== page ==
It is useful to note, before moving on to assessing how satisfactory the rules on the passing of risk in c.i.f. contracts are, that a seller is entitled to tender documents for cargo which he knows to have been lost before such tender (Manbre Saccharine v Corn Product 1919). The position with regard to knowledge of loss prior to appropriation is, however, not clear. Judicial enlightening is required in that respect.
It may seem to a layman that property passing upon appropriation which has retrospective effect while property does not pass until payment by the buyer against documents to be illogical. However, having regard to the nature of a c.i.f. contract and its components, it is only logical.
If the documents are complying the buyer has what he has bargained for, namely the goods as evidenced by the bill of lading, the insurance policy on the goods and the freight paid for by the sellers. If the goods are lost or damaged during transit then he can claim under the policy. If the policy does not cover the loss occasioned he only has himself to blame for not bargaining for a policy with better coverage. If the seller committed a breach by not obtaining the type of policy required, then the buyer always has a claim for damages for breach of contract. It is therefore suggested that the separation of property and ownership in c.i.f. contracts is the inevitable result from the nature of the contract itself.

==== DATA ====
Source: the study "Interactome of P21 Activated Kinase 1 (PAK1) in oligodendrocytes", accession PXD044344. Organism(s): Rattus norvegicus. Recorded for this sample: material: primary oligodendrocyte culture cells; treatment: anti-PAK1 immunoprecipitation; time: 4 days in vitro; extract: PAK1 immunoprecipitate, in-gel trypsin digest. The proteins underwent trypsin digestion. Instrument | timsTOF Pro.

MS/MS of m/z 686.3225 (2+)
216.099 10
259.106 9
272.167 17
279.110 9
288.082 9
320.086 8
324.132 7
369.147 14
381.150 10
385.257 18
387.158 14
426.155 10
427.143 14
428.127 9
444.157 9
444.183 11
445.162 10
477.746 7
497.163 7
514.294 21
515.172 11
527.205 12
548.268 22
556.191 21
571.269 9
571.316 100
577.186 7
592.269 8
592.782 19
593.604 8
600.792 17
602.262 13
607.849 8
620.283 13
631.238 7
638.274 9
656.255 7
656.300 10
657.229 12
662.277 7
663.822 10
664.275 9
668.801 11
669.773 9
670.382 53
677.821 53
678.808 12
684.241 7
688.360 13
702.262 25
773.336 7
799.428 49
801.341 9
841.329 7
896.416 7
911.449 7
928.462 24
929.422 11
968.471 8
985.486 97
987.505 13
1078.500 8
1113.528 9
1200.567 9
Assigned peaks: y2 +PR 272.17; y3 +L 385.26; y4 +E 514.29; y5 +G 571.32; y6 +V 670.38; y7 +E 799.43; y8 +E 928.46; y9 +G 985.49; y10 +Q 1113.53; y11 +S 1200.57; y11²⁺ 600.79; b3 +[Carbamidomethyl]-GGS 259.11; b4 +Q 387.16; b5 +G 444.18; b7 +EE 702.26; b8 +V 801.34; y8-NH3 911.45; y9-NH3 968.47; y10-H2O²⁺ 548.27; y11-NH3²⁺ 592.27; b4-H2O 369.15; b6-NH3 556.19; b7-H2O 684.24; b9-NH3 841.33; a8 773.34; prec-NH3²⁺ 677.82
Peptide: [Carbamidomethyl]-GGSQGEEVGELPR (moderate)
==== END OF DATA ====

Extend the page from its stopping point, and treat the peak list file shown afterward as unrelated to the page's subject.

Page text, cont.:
The position becomes harder to justify the possible rule that a seller can appropriate cargo lost during transit. The ability of the seller to do this with regards to damaged cargo is universally accepted. It is difficult to determine when the goods were damaged/detoriated so excluding appropriation in such cases will force sellers to undertake checks of cargoes on board the vessel prior to giving a notice of declaration which will be impractical and unworkable. This line of reasoning was accepted by Benjamin’s Sale of Goods and undisputed by Michael Bridge.
The real problem arises, as was mentioned above, with regards to appropriation of lost cargoes. Two eminent writers disagree on this point so it is particularly difficult to choose one over the other. However, the view expressed by Michael Bridge is to be preferred. The reasoning for this line of contention are: